So what is a dyslexia school? Well the term varies depending on government education policy and funding provisions. It can mean a school with teaching staff accredited to teach students using dyslexia friendly practices, technology and workplace practices. Or a school can be a specialized ‘dyslexia friendly school’, where the whole school is specifically geared towards supporting dyslexic students. To find a worldwide list of dyslexia schools opt in to the ‘Helping Children With Dyslexia’ free resources on the right hand side of this page to research your country, state or territory.
Teaching A Dyslexic Child To Read
A question I am often asked is, can you teach a child with dyslexia to read? Another question I get is can you overcome dyslexia? Perhaps 10 years ago the answer from many professionals would have been ‘no’, but things are changing rapidly due to the huge leap forward in understanding the brain. In Norman Doidge’s book, ‘The Brain That Changes Itself’, it provides conclusive evidence that brains can be changed to overcome damage and cognitive weaknesses. It states categorically that dyslexia can be cured. So yes? You can teach a dyslexic child to read, and very successfully. This will take a caring and supportive parent or teacher and a student who is motivated and determined. As a parent and a teacher who has achieved this on numerous occasions, I would like to get you started on this journey. You can download my ebook titled ‘Guide To Teaching Your Dyslexic Child To Read From Home’. Log in on the right hand side of this webpage to get your free ebook.
Helping children with dyslexia is my passion. I wish you and your child or student every success.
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"I love it and have found it very useful to find resources I have spent hours in the past researching to find on the internet. You have made that part of my life easier for me, so thank you. I contacted the dyslexia service you recommended on your website and found a psychologist who was very helpful with my concerns about my 5 year old daughter. I then rang my local dyslexia association and made an appointment with them at the end of June. I look forward to seeing what they observe and test my daughter for and can't wait to see what their recommendations are. I love the apps you have listed and my daughter is loving them too. I will keep you up to date with how my daughter goes with the assessment and hope to share her success story with all."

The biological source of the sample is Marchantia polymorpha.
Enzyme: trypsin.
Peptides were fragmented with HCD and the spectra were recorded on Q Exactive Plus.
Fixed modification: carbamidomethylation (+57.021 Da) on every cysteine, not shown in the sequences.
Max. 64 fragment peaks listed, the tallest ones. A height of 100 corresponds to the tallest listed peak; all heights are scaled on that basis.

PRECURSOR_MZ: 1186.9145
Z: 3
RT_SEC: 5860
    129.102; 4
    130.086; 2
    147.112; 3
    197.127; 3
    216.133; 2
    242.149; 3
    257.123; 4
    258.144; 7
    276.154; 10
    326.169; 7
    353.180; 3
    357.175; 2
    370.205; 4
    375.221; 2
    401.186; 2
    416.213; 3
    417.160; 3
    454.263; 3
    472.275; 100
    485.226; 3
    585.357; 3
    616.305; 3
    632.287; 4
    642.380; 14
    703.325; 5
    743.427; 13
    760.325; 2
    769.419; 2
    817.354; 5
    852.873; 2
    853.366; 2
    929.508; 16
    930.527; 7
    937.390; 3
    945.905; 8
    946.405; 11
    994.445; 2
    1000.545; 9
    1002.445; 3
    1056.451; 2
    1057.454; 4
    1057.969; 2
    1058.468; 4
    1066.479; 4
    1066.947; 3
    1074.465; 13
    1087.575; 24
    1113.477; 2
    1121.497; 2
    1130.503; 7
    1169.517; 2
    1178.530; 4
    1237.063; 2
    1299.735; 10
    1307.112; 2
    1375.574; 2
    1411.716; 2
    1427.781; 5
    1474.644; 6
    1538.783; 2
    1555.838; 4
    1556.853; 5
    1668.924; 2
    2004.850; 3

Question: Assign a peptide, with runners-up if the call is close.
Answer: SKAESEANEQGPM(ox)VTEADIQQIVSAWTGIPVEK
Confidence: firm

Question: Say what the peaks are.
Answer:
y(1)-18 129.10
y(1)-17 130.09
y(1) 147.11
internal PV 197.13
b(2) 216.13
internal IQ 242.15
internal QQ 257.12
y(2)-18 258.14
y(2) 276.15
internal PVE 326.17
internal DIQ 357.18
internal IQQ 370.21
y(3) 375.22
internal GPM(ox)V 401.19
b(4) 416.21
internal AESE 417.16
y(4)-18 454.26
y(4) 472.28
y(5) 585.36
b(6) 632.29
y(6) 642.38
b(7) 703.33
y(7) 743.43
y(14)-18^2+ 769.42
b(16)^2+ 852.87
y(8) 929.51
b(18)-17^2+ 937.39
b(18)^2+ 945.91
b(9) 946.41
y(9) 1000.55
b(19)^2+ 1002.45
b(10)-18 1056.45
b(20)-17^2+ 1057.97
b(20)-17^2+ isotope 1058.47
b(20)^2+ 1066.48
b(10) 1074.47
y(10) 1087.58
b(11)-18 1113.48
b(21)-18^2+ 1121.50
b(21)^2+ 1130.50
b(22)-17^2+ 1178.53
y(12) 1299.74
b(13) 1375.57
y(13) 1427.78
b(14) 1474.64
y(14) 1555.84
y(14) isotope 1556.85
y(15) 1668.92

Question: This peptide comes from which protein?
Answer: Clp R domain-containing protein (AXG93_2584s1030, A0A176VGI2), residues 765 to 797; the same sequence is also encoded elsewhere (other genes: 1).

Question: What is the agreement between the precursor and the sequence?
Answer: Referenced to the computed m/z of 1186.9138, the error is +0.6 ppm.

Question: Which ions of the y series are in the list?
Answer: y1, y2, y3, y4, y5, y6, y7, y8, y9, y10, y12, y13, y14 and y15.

"Our Son Went From Sad And Frustrated To Near The Top Of His Class"
“Thank you so much for this book. You have saved us countless hours of anxiety and despair. After reading your eBook, I immediately changed my strategies to help my son to learn and practice his reading at home. He has now developed an, ‘I can do it’ attitude. He is making great gains and has gone from the bottom of his class to near the top all because I knew how to help him. We have also grown closer as a result. I can’t thank you enough.”
Barbara Wainwright – Brisbane QLD Australia